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Sunday 1 October 2023 Dublin: 17°C
# John Kelly
'They brought the Liam MacCarthy to him in hospital': Former All-Ireland winner on the long road to recovery
Former patients were at Beaumont Hospital this week to thank the staff that cared for him.

IMG_3774 Sean Murray / John Kelly with his daughter Maureen. Sean Murray / /

JOHN KELLY KNOWS a thing or two about hurling. He won the All-Ireland with Tipperary in 1971, wearing the number “3″ jersey.

He also knows a thing or two about the inside of a hospital ward.

The 69-year-old spent a year and a half in Beaumont Hospital after being diagnosed with a brain tumour.

He was returning home from a flight from the US when he became unwell. John was initially treated for pneumonia and a clot on his right lung, but further complications led to him being diagnosed with the tumour.

“I was brought to hospital in June 2015,” he told at a special event in the hospital earlier this week. “I was rushed in there in an emergency. I got out 533 days later.”

John underwent brain surgery at the hospital, and the position of the tumour resulted in impairment of his senses, damage to the nerves in his tongue causing speech impairment and problems with his ability to swallow.

“I’m actually very fortunate,” he said. “Most people can’t understand it but I am.”

Honour Your Heroes is an annual event that sees former patients return to the hospital to show their gratitude for the people who provided them with care and helped them to return to good health.

The former All-Ireland winning hurler was there to present an award to consultant anaesthetist John O’Rourke.

He went beyond the normal call of duty. He inspired me to have confidence and hope that someday I would get home… and I did.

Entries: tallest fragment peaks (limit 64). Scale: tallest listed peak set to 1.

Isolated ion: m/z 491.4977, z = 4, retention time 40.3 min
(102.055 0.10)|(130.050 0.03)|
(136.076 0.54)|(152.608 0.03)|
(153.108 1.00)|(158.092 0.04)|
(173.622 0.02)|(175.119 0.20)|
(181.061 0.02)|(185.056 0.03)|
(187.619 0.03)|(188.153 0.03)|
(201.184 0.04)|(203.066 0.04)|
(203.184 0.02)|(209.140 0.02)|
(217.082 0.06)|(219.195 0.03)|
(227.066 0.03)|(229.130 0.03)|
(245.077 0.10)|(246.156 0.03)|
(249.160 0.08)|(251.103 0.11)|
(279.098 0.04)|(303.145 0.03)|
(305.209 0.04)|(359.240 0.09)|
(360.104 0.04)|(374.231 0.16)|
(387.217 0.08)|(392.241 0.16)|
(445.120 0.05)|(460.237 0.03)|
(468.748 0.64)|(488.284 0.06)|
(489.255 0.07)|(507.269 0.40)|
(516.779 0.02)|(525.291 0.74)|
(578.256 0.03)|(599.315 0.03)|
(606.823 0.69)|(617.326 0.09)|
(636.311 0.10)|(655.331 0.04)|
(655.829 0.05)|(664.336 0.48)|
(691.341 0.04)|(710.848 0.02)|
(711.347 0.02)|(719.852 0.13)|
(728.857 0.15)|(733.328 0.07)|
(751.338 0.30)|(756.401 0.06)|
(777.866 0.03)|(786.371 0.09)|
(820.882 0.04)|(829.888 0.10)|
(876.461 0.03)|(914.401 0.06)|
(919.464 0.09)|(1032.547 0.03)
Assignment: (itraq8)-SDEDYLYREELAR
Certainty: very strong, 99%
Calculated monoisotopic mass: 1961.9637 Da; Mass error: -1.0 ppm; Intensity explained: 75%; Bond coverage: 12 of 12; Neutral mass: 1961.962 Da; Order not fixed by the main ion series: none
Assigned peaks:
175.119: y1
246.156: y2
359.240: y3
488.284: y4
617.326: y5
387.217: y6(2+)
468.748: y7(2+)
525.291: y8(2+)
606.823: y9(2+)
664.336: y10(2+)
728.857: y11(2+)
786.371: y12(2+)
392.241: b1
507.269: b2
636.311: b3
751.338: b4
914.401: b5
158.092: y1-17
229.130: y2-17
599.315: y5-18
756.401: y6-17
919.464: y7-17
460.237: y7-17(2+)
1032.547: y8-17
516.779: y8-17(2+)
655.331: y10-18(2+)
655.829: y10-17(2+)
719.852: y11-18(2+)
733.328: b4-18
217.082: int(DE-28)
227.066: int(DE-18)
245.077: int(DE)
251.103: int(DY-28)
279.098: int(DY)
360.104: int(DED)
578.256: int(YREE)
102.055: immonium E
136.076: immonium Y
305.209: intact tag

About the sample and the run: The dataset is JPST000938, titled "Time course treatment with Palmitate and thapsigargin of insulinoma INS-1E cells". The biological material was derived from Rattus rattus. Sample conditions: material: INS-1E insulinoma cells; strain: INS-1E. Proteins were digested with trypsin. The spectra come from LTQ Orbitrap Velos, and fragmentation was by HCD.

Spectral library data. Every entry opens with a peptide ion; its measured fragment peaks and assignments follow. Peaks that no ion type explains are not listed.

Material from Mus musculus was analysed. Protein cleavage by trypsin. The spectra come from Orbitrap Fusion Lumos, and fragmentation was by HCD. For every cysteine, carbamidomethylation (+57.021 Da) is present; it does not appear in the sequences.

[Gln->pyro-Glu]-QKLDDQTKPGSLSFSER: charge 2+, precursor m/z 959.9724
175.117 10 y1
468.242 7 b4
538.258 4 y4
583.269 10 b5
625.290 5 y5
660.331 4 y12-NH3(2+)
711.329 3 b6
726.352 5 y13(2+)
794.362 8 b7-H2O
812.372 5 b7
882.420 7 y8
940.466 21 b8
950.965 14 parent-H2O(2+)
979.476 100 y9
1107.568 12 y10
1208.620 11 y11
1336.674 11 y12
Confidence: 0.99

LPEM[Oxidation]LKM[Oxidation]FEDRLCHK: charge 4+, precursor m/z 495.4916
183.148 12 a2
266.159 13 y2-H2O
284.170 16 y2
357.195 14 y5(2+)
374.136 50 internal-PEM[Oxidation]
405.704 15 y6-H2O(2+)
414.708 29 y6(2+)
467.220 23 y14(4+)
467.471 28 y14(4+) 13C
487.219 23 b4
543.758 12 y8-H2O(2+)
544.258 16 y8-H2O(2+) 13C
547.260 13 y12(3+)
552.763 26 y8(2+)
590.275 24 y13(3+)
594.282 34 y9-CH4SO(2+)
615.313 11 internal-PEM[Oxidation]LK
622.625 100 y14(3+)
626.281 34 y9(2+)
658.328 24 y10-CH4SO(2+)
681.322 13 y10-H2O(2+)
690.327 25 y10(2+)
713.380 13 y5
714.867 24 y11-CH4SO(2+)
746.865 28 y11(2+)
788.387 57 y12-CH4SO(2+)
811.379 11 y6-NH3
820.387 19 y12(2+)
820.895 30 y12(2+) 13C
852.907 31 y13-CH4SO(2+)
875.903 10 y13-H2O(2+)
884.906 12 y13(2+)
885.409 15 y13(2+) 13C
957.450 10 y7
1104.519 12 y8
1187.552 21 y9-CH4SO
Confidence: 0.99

Kelly wasn’t just full of praise for O’Rourke, he commended all the staff that tended to his care.

“They all helped to create a wonderful atmosphere for me, from ward manager Mary Heffernan right down,” he said.

It makes such a huge difference when you’re there to get that… For me now, it’s very important to say thanks.

Considering his sporting pedigree, talk soon turns to Tipperary’s ill-fated quest to retain the All-Ireland Hurling crown this year.

His daughter Maureen said that some members of the county board and the team arranged for the Liam McCarthy cup to be brought up to John last year.

“That was an emotional moment,” she said.

“That was great,” he said. “I was in hospital thinking I’d never go to Croke Park. And I love Croke Park.”

And as for next month’s final between Waterford and Galway?

I remember when they [Waterford] won it last time [in 1958]. I listened to it on the radio. I think I’d like to see them do it. But Galway will give them a great game.

“This is a new beginning”

Beaumont Honour Your Heroes 201702 Robbie Reynolds Tiernan with Denise Andrews, and RTÉ's Anne Cassin at the Honour Your Heroes award earlier in the week. Robbie Reynolds

Tiernan Dineen O’Sullivan is a typical 11-year-old. He loves football, he swims regularly and he does karate.